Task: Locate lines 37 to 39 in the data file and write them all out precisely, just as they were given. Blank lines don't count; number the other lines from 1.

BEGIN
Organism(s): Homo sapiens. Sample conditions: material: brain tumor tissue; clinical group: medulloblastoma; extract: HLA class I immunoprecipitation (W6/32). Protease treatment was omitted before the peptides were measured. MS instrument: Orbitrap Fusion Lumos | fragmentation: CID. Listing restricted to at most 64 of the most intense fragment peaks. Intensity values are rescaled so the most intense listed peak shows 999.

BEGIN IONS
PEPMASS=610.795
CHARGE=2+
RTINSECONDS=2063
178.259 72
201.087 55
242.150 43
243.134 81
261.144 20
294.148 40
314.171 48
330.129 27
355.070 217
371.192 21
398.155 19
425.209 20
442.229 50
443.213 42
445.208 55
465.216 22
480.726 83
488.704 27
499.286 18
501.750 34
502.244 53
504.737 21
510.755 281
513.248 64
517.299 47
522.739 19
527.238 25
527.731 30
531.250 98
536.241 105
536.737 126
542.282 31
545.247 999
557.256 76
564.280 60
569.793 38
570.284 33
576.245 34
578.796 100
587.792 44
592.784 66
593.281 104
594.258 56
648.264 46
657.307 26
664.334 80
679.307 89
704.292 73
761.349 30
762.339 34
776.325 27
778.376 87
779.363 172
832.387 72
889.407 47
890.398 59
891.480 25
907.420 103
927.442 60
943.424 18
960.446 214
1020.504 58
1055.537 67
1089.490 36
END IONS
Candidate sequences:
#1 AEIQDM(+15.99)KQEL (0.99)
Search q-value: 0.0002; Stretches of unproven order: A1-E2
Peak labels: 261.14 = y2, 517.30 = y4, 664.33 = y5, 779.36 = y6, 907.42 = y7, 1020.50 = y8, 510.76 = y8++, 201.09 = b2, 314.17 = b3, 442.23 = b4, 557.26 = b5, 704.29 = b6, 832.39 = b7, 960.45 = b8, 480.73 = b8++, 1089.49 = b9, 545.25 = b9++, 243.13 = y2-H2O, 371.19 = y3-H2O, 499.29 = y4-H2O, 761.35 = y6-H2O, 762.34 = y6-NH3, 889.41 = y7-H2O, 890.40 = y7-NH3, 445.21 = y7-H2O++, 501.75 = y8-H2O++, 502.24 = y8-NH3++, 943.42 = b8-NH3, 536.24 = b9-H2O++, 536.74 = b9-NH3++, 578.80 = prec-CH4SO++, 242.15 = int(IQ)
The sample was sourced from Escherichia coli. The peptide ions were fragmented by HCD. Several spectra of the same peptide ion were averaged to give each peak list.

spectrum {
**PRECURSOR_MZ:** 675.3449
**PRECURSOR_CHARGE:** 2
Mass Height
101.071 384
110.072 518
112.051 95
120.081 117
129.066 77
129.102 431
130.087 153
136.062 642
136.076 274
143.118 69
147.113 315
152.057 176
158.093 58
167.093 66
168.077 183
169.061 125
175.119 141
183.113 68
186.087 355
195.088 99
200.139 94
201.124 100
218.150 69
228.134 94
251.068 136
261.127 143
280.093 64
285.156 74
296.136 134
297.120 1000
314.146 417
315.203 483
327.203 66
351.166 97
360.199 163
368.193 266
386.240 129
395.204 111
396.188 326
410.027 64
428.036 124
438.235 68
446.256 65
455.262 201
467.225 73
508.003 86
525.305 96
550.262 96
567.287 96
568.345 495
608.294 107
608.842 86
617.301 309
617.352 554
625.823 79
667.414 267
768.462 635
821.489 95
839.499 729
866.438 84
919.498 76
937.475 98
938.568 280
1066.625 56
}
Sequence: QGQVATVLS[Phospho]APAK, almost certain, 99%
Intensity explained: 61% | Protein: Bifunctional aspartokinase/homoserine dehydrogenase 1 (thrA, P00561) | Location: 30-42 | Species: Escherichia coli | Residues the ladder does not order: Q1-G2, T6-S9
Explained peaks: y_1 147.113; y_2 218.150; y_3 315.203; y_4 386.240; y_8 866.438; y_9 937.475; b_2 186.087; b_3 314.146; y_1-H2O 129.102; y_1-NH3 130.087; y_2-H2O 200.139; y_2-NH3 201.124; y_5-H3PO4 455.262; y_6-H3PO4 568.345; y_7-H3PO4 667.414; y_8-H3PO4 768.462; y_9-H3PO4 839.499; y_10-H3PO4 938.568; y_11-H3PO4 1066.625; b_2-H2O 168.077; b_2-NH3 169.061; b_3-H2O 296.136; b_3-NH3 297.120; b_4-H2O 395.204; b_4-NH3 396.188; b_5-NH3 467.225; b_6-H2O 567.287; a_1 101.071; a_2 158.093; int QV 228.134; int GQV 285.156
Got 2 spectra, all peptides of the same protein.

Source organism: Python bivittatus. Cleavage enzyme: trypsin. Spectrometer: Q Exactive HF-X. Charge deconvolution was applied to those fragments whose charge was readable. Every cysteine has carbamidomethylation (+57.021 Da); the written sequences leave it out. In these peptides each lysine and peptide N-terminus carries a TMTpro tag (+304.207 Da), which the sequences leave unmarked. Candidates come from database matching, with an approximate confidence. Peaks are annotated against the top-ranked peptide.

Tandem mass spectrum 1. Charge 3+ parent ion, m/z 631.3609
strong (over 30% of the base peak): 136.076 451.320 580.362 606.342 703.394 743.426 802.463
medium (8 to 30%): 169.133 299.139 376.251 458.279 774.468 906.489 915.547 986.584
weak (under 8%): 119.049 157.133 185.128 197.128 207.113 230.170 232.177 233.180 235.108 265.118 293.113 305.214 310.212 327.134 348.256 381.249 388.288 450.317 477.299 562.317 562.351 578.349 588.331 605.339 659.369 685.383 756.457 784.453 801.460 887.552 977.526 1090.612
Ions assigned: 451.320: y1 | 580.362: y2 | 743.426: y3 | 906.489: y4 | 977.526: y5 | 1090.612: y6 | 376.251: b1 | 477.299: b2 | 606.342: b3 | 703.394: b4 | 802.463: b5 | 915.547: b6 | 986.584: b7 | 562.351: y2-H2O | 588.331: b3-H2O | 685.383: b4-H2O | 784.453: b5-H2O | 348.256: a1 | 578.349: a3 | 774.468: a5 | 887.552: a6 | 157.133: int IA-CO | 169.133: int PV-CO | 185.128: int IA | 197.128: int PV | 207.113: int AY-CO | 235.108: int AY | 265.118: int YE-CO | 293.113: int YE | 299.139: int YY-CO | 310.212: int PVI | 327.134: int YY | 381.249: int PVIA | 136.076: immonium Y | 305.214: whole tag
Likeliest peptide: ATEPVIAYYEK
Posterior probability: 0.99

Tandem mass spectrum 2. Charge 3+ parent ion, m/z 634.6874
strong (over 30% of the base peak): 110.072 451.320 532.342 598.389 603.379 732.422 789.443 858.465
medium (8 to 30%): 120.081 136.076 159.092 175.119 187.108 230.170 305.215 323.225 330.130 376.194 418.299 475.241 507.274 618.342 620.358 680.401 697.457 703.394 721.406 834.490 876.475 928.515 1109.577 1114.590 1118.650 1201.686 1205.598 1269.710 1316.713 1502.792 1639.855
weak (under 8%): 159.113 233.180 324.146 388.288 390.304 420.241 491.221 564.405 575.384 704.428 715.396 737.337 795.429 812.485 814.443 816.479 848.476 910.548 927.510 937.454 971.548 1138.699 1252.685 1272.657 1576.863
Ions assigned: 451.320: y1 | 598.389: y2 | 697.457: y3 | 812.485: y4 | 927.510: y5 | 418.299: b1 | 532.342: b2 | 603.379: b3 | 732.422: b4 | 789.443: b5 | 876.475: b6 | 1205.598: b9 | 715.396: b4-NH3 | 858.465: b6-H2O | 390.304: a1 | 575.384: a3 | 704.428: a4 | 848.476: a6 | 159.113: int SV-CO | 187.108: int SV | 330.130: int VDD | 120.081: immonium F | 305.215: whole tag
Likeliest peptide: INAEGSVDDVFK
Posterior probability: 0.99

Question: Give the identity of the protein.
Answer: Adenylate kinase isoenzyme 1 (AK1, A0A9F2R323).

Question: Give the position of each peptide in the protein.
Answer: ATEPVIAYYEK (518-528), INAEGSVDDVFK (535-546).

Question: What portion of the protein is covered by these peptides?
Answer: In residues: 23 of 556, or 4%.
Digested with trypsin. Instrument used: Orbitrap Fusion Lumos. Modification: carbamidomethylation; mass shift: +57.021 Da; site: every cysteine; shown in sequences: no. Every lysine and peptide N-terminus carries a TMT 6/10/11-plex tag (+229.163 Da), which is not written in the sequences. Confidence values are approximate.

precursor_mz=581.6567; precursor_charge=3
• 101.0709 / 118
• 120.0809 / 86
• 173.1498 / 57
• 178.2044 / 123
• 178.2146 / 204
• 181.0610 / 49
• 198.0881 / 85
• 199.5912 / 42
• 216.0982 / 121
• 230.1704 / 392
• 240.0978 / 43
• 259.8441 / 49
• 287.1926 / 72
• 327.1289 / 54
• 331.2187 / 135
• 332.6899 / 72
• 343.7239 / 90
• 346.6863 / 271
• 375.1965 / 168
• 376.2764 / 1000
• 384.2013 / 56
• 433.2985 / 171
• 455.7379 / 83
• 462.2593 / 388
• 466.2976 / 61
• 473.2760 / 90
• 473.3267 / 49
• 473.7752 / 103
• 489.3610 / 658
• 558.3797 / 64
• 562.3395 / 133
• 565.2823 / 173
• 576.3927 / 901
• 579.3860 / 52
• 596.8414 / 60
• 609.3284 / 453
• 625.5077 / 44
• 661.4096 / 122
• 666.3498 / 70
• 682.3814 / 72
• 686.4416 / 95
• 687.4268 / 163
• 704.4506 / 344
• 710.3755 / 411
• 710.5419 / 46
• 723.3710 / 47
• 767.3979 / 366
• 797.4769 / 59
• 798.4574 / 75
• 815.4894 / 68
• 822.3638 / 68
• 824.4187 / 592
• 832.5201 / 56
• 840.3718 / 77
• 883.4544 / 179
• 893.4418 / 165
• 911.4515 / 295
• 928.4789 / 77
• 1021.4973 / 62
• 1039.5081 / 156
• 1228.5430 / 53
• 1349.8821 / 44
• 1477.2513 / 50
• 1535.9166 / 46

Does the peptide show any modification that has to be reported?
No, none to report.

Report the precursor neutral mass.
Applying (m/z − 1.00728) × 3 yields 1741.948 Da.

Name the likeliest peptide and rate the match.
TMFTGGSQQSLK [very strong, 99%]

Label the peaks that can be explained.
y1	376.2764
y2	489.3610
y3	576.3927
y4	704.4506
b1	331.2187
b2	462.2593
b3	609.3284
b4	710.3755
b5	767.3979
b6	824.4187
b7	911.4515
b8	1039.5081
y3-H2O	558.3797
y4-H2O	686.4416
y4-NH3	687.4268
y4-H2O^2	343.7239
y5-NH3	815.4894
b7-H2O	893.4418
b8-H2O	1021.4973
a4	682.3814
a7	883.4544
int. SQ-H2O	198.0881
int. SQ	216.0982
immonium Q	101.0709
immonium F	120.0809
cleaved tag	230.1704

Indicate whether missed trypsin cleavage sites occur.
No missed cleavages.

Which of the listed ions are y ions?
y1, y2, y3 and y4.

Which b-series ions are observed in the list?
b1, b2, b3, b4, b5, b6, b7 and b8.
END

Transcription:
542.282 31
545.247 999
557.256 76